Tested: 2011 Mercedes-Benz C350 Coupe

The aggressive relation

The most successful Mercedes-Benz model has long been the C-Class so it was obvious that the Stuttgart brigade would capitalise on its fame. After estate versions, they’ve produced two coupés over the years but, in my humble opinion, this third generation is the first winner.

The first C-Class coupé only made its appearance beside the second generation sedan at the beginning of the new millenium. That sleek ‘n stubby number was immediately christened the “Sports Coupé” and was mildly face-lifted to slot in with third C-Class of 2007.

CLC was given some new lights, a nip here and a tuck there, but where both these generations failed is that, from the nose backwards, they looked nothing like their sedan siblings. Some people embraced this individuality but I always found the C-Coupés too short, too compact, sorta like a 1-Series coupé.

After big brother C-Class’ recent facelift, the oven-fresh C-Coupé you see on this page is a 100% direct relation – no doubts about the milkman any more. Parked next to its four-door donor, the cars show off almost identical exterior dimensions, lights and proportions.

The major difference between your shiny new coupé and your neighbour’s sedan is that the two doors are longer, stretching the car’s profile lower and longer. Window line and c-pillar are more elegant and taper towards a shorter boot lid – signs of a decent coupé mould and no more of that split hatchback nonsense.

Angry lights, huge grill & emblem, bold lines and flared wheel arches destroy the boring Merc stigma and give the car an aggressive look.  The interior is standard C-Class fare (including a few cheap, glitzy rotary knobs) with sprinkles of impracticality and style – yet again, proper coupé stuff.

The local range has also been improved on, featuring a C180CGI (N$397,164), C250CGI (N$497,677) and this C350 for N$593,762. All engines use direct petrol injection and the CGI’s use a 1.8L turbocharged four cylinder. For the first time ever, Merc also offers a C250CDI *gasp* turbodiesel at N$496,625.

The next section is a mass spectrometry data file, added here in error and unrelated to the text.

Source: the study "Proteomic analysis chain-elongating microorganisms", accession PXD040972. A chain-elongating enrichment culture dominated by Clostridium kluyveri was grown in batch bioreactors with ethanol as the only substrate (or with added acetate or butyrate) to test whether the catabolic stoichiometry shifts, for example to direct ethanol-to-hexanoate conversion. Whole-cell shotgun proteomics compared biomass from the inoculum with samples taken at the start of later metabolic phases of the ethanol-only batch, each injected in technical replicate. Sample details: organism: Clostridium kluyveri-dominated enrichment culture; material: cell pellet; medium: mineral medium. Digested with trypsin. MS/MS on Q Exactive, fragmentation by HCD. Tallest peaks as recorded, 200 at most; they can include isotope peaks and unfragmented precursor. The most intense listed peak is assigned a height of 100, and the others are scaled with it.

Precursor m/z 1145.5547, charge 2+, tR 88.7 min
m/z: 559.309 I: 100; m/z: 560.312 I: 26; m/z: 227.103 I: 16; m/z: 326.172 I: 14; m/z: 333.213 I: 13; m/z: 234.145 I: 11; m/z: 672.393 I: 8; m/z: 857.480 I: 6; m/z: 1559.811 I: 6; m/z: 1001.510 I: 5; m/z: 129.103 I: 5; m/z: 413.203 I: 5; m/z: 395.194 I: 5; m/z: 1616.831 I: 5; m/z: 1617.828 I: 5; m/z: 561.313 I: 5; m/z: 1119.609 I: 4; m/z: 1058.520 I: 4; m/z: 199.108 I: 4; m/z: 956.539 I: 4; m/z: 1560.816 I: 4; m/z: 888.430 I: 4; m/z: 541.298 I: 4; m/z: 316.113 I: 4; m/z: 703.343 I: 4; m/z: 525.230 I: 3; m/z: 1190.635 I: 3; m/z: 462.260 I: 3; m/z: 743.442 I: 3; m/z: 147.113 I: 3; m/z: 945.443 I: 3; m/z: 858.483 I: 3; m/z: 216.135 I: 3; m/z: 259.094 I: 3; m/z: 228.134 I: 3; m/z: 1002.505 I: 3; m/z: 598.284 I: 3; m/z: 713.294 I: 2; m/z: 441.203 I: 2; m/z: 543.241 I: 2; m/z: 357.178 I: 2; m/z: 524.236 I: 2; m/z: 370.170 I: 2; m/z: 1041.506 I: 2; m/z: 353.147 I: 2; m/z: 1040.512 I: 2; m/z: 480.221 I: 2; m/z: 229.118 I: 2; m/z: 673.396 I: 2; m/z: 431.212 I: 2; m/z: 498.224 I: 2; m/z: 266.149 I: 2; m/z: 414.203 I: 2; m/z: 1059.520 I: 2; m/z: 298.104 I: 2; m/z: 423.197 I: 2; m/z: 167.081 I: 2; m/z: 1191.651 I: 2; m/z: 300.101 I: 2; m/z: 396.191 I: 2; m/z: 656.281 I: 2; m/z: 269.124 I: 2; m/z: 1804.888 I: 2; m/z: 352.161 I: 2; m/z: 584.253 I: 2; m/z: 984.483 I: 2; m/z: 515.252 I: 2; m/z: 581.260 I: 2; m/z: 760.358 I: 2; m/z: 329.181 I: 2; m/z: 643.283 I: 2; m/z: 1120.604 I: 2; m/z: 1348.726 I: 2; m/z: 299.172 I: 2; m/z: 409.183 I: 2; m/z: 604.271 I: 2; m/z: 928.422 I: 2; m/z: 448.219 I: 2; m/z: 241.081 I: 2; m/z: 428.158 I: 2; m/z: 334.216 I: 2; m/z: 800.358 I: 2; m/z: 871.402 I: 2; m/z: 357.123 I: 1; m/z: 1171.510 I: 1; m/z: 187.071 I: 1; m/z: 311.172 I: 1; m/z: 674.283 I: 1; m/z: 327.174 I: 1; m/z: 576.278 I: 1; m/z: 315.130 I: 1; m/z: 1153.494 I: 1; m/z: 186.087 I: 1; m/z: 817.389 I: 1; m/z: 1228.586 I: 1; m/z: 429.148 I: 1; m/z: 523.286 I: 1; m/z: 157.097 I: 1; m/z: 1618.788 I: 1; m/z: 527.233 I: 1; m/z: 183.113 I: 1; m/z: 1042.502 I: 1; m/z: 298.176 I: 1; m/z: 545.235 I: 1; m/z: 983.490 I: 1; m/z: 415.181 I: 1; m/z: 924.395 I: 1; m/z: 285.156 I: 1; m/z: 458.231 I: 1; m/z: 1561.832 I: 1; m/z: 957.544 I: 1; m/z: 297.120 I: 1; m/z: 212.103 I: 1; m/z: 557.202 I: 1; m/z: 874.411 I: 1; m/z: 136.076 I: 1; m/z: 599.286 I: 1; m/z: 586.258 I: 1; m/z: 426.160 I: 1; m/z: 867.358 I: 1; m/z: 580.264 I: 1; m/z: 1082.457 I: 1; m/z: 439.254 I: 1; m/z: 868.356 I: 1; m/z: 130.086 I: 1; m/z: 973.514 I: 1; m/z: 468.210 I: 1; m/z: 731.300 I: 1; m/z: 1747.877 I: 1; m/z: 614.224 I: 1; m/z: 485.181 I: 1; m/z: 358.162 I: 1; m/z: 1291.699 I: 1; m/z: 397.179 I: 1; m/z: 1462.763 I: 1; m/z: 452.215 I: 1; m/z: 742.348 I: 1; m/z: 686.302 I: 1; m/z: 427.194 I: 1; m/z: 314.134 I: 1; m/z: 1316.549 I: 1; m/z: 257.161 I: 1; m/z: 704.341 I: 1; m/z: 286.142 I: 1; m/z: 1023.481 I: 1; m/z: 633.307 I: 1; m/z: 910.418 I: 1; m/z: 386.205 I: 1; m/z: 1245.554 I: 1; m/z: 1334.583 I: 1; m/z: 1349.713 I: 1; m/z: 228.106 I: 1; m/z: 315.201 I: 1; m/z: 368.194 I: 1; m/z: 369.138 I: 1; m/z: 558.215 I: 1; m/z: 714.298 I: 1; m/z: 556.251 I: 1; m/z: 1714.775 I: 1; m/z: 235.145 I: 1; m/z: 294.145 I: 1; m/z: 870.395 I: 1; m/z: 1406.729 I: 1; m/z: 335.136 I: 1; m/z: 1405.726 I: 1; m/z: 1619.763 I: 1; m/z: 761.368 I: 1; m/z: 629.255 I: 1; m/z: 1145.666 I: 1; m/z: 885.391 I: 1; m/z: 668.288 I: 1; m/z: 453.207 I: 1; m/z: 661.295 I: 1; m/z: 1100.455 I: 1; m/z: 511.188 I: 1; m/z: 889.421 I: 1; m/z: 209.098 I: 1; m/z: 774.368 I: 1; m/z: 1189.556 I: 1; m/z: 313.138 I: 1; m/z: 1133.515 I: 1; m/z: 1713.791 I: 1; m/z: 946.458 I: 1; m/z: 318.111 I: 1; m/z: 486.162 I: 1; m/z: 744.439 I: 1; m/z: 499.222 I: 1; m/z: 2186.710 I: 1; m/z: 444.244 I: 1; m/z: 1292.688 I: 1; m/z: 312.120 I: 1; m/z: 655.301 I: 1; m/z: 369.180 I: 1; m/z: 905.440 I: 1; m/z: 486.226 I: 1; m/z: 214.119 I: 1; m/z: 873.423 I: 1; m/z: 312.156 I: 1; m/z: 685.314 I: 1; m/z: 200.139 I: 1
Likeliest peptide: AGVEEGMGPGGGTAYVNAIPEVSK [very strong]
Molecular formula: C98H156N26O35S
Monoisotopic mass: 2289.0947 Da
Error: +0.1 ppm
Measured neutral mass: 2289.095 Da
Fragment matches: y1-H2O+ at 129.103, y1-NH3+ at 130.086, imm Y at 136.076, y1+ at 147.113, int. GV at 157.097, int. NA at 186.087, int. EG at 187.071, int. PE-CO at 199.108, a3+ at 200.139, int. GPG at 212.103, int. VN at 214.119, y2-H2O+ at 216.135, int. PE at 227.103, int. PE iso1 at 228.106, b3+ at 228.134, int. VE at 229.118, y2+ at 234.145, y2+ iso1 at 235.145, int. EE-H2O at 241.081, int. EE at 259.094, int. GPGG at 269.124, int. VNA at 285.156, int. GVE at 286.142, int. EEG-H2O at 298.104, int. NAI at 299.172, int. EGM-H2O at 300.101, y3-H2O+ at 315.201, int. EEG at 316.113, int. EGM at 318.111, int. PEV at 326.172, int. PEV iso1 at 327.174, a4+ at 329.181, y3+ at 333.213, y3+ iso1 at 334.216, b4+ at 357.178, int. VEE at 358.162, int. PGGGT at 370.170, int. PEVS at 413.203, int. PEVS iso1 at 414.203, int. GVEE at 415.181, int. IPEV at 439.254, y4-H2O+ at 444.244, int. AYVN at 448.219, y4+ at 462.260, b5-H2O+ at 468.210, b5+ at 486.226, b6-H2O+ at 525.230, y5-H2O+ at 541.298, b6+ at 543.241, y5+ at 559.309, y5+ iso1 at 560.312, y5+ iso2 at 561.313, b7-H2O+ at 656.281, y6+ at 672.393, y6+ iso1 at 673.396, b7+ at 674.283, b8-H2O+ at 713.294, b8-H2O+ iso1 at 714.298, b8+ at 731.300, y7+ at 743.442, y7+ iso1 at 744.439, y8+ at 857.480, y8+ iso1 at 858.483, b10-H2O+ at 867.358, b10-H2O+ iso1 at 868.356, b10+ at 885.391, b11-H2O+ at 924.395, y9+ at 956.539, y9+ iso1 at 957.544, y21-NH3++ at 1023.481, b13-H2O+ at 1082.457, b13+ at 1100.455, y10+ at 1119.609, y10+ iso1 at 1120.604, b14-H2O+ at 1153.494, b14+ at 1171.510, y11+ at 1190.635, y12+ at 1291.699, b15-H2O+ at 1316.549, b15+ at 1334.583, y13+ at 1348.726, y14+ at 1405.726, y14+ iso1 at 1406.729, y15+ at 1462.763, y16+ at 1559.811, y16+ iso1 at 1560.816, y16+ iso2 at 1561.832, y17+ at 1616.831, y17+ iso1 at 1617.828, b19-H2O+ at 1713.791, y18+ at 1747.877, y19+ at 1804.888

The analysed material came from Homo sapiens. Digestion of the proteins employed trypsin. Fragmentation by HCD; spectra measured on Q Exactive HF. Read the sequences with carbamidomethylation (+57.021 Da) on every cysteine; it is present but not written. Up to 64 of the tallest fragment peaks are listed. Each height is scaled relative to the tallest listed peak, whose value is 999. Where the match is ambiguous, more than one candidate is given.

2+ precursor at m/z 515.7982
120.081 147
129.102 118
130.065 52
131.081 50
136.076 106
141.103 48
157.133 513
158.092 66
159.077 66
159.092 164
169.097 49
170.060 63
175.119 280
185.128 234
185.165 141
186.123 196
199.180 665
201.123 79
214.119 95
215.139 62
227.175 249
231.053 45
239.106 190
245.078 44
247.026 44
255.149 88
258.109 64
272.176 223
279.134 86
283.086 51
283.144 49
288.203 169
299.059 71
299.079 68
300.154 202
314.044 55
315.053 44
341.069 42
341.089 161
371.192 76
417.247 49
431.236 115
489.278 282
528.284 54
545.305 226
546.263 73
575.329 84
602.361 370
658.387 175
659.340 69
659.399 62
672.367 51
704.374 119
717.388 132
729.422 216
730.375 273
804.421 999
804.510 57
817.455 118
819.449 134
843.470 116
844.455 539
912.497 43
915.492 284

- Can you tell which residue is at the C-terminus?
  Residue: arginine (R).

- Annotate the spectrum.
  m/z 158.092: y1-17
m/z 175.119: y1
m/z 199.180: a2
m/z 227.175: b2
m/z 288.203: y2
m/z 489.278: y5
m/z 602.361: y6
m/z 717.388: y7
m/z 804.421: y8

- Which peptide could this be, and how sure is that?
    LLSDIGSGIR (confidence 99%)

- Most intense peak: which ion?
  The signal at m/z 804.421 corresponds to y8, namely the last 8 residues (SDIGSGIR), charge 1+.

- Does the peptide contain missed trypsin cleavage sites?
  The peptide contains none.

With the C63 AMG just around the corner, this C350 is barely clutching onto the performance baton, thanks to its new-generation 3.5L V6 (225kW/306hp/370Nm). 0-100km/h falls in 6 seconds and top speed is pegged at 250km/h. Average CO2 output is an astonishingly low 164g/km.

The new 7G-Tronic PLUS auto’box helps to bring fuel consumption down to a claimed 7L/100km. “Eco”, the first of three driving modes may help you with that, but select “Sport” or “Manual” and be prepared to use between 10 and 13L/100km.

The seven cogs swap cleanly but not as fast as a DSG; you can also just change one gear at a time, except when stomping onto the kick-down button. Do just that and the C350 leaps into action with vigour and a meaty, almost Nissan/BMW six cylinder growl. It’s lovely.

Its ticking idle noise isn’t very pleasing, nor is its cheap plastic engine cover. Listen up, ALL manufacturers – can we please drop the plastic craze and make beautiful, naked engines again? Thank you. But the engine’s grunt and response are amazing – even if Eco mode likes to potter around all day at 1,200rpm.

For reasons unbeknownst to me, the shift paddles on the chunky, multi-function, flat-bottomed steering wheel didn’t always respond as quickly as the Benz’ side-to-side gear lever. Yes, even in Manual mode. The brakes are better behaved and although initially quite sharp, didn’t fade or lack feeling at speed.

Our test unit featured an optional AMG kit (N$28,200) which beefs up the suspension and tyres, adds lots of sporty goodies to the inside and a body kit to the exterior. The ride is quite choppy at slow speeds, the steering’s very direct, although both ease up at highway speeds.

Other goodies fitted to this vehicle were, umm, everything except a cappuccino maker. Comand Online (N$22,600), navigation, 6-CD/DVD changer, keyless go (N$7,700), voice command, heated (N$2,800) and vented bucket seats, harmon kardon surround sound (N$6,300), electric panoramic roof (N$16,400) and park sensors (N$7,400).

There are tons more to choose from and you best consult your dealer for an options lecture but I would highly recommend this car’s Intelligent Light System (N$12,300). Not only does it bi-xenon the darkness into submission, it also puts on a small choreographed dance for everyone’s entertainment when it starts up.

I thoroughly, thoroughly enjoyed my time with the C350 Coupé, happily topped it up with hundreds of Dollars, drove to every event/person/venue I could think of and even considered faking an infectious disease in order to retain possession for a few more days.

I should also mention that almost everyone gave the car a second glance. Then a third and often a fourth. Some people wanted to trade cars or nick it, eventually admitting that they simply have to have a C350 Coupé. I am also one of those people – and that never happened with the previous coupés.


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